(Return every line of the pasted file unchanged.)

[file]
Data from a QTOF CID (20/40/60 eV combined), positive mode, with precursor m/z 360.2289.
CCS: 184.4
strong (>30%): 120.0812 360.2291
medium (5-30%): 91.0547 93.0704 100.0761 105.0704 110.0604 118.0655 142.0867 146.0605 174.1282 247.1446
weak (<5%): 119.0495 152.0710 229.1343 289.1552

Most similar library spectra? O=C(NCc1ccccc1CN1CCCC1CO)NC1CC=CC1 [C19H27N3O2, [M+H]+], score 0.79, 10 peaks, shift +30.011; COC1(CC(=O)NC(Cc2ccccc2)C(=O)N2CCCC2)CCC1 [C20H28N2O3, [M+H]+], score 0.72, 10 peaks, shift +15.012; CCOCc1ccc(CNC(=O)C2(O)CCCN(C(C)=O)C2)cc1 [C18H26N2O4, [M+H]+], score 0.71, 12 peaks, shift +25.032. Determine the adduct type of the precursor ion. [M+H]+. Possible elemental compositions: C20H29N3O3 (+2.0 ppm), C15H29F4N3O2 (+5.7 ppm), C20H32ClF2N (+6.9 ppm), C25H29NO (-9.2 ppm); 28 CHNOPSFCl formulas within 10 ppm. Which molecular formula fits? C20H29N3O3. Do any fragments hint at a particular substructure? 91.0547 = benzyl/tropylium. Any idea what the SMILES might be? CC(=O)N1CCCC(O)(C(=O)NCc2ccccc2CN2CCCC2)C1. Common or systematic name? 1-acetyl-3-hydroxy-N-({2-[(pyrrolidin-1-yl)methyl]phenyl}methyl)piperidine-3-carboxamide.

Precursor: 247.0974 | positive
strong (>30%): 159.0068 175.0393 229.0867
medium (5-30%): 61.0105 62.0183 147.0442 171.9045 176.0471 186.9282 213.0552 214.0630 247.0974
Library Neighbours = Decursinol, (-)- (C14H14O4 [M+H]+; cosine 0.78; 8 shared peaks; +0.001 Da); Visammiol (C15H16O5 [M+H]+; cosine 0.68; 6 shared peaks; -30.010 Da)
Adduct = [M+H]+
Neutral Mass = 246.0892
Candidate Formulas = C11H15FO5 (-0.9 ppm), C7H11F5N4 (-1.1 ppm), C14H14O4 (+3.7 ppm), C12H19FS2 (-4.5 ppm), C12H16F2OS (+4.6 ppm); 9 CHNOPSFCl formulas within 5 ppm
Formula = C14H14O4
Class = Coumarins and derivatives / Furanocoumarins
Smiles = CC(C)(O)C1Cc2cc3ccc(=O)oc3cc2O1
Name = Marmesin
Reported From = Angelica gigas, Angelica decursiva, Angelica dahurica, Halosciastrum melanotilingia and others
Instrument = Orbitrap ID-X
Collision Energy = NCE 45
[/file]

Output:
Data from a QTOF CID (20/40/60 eV combined), positive mode, with precursor m/z 360.2289.
CCS: 184.4
strong (>30%): 120.0812 360.2291
medium (5-30%): 91.0547 93.0704 100.0761 105.0704 110.0604 118.0655 142.0867 146.0605 174.1282 247.1446
weak (<5%): 119.0495 152.0710 229.1343 289.1552

Most similar library spectra? O=C(NCc1ccccc1CN1CCCC1CO)NC1CC=CC1 [C19H27N3O2, [M+H]+], score 0.79, 10 peaks, shift +30.011; COC1(CC(=O)NC(Cc2ccccc2)C(=O)N2CCCC2)CCC1 [C20H28N2O3, [M+H]+], score 0.72, 10 peaks, shift +15.012; CCOCc1ccc(CNC(=O)C2(O)CCCN(C(C)=O)C2)cc1 [C18H26N2O4, [M+H]+], score 0.71, 12 peaks, shift +25.032. Determine the adduct type of the precursor ion. [M+H]+. Possible elemental compositions: C20H29N3O3 (+2.0 ppm), C15H29F4N3O2 (+5.7 ppm), C20H32ClF2N (+6.9 ppm), C25H29NO (-9.2 ppm); 28 CHNOPSFCl formulas within 10 ppm. Which molecular formula fits? C20H29N3O3. Do any fragments hint at a particular substructure? 91.0547 = benzyl/tropylium. Any idea what the SMILES might be? CC(=O)N1CCCC(O)(C(=O)NCc2ccccc2CN2CCCC2)C1. Common or systematic name? 1-acetyl-3-hydroxy-N-({2-[(pyrrolidin-1-yl)methyl]phenyl}methyl)piperidine-3-carboxamide.

Precursor: 247.0974 | positive
strong (>30%): 159.0068 175.0393 229.0867
medium (5-30%): 61.0105 62.0183 147.0442 171.9045 176.0471 186.9282 213.0552 214.0630 247.0974
Library Neighbours = Decursinol, (-)- (C14H14O4 [M+H]+; cosine 0.78; 8 shared peaks; +0.001 Da); Visammiol (C15H16O5 [M+H]+; cosine 0.68; 6 shared peaks; -30.010 Da)
Adduct = [M+H]+
Neutral Mass = 246.0892
Candidate Formulas = C11H15FO5 (-0.9 ppm), C7H11F5N4 (-1.1 ppm), C14H14O4 (+3.7 ppm), C12H19FS2 (-4.5 ppm), C12H16F2OS (+4.6 ppm); 9 CHNOPSFCl formulas within 5 ppm
Formula = C14H14O4
Class = Coumarins and derivatives / Furanocoumarins
Smiles = CC(C)(O)C1Cc2cc3ccc(=O)oc3cc2O1
Name = Marmesin
Reported From = Angelica gigas, Angelica decursiva, Angelica dahurica, Halosciastrum melanotilingia and others
Instrument = Orbitrap ID-X
Collision Energy = NCE 45